U.S. regulators are still actively interested in the cryptocurrency and primary offerings of coins (ICO), but not goal to harm the industry of digital assets in General. Similar statements were made during the conference, the Consensus 2018 in new York, organized by the publication CoinDesk.

So, in the event the Director of the enforcement division of the Commission on trade commodity futures (CFTC) James McDonald, head of the cyber crime Commission at the securities and exchange Commission (SEC) Robert Cohen and Deputy attorney General, Sujit Rahman participated in the discussion on enforcement in the field of cryptocurrency. They also joined the chief strategist of the exchange Bittrex Kieran Rage, and the lead made by the lawyer Steve Bandel.

Government officials immediately said that everything said is their personal opinion and may not coincide with the policy of the Department which they represent. It is noteworthy that they all eventually agreed that I didn’t want to put a spoke in the wheel of innovation or unfairly denigrate the technology of the blockchain and the tokens that were created on its basis.

At the same time, all three representatives of authorities stated that they are forced to be active to curb the activities of fraudsters who almost openly trying to steal the money of the members of the crypto community.

Cohen and MacDonald said that both their offices profess an “open door policy” when it comes to run ICO.

“The SEC is open in terms of meetings with representatives of the industry. We can come and meet the staff, talk about ideas, developments and to establish a dialogue about new technologies. The Commission supports the desire to create capital, we have no control over the technology we regulate the financial industry and markets” — said Cohen.

He was supported by MacDonald.

“Our goal is to promote the development of financial markets and as a regulator we understand that this requires some flexibility in approach. We do this so that not to interfere with innovation”, he added.

In turn, Raman has also supported the idea that their activities are aimed at protecting Americans.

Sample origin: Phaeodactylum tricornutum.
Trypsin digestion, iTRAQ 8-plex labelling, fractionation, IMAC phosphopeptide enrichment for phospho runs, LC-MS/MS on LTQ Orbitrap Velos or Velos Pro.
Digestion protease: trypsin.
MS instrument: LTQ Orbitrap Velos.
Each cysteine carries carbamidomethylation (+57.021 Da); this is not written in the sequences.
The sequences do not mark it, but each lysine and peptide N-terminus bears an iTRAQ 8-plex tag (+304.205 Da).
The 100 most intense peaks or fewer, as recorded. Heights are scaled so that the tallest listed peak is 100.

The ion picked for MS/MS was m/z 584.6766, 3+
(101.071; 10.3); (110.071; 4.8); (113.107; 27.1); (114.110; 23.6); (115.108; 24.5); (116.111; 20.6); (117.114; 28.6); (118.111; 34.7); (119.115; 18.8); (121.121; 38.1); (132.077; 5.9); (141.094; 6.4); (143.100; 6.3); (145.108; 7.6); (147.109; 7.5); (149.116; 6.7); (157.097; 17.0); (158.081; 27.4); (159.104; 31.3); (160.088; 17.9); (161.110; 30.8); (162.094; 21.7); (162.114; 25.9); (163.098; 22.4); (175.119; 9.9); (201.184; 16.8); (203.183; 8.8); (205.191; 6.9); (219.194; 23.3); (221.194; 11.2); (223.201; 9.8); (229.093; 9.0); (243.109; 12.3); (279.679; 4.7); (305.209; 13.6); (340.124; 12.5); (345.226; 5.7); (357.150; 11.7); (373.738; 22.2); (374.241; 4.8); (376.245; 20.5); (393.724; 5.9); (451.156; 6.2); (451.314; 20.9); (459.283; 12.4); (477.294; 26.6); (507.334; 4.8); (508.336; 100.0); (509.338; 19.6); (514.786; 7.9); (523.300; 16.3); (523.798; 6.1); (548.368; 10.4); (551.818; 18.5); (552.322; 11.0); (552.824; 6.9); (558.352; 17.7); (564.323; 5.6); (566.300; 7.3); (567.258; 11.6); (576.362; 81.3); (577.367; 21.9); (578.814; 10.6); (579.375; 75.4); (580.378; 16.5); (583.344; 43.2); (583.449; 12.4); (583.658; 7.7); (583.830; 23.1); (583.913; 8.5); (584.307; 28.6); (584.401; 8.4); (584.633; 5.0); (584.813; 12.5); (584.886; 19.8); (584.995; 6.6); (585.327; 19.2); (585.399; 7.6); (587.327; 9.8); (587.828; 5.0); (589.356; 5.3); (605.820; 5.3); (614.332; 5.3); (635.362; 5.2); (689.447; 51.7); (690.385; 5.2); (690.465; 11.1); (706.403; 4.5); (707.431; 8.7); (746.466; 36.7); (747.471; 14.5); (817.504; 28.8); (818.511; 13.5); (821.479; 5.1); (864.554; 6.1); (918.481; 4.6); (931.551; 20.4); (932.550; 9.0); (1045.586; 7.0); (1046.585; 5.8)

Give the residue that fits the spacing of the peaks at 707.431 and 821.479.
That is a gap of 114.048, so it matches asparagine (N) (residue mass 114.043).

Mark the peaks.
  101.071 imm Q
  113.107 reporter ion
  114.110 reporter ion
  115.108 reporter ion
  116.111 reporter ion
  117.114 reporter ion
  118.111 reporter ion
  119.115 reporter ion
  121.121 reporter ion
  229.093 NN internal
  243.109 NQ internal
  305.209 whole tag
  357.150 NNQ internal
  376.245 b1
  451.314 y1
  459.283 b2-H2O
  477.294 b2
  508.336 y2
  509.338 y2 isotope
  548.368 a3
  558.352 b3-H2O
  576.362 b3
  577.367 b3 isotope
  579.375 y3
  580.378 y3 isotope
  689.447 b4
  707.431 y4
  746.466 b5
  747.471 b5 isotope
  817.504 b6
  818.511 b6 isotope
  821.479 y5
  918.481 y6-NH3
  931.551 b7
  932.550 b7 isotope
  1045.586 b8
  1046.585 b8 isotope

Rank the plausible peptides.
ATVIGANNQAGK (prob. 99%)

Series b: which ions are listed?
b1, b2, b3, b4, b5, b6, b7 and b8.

“The primary task of the Ministry of justice — to protect people. One of the main reasons of concern is that people poured into this market huge sums that pass through financial institutions. From the point of view of national security or anti-money laundering legislation is the precedent that we have to investigate. As in everything — we need a balance here, but it’s definitely one of our priorities — know what is currently happening”, said Raman.

At the same time, the representative Bittrex I am sure that the main difficulty for the industry is the lack of clarity in the regulation of tomenselo.

“I get a lot of feedback on what needs more certainty. Very often we hear about fraud and we agree that such people are not needed in our industry. The problem is that how can we create the user and apply it in our activities when she is so detached from what the Scam?”, — said Kiran Raj.

Agreed with him and McDonald.

“The research Department the CFTC makes every possible effort that we can to achieve the best result possible. We are trying to act differently than the departments of politics, but they are discussions with market participants, “added McDonald.

However, Cohen noted that for its part the SEC has already issued guidance on the tokens.

“The main problem lies in the fact whether a token or a similar asset securities, and the Commission shall provide guidance on this issue. If the firm or individual is genuinely trying to comply with the laws, including communicating with regulators, we will work with them. It’s always evident when people do not even try to comply with the law. And then we have to act”, concluded Cohen.

Earlier, the SEC Commissioner Hester Pairs also stated that the Department should not pull all ICO with the same brush. In turn, the representative of the SEC Robert Jackson has previously indicated that the Commission is primarily concerned about the protection of cryptocurrency investors.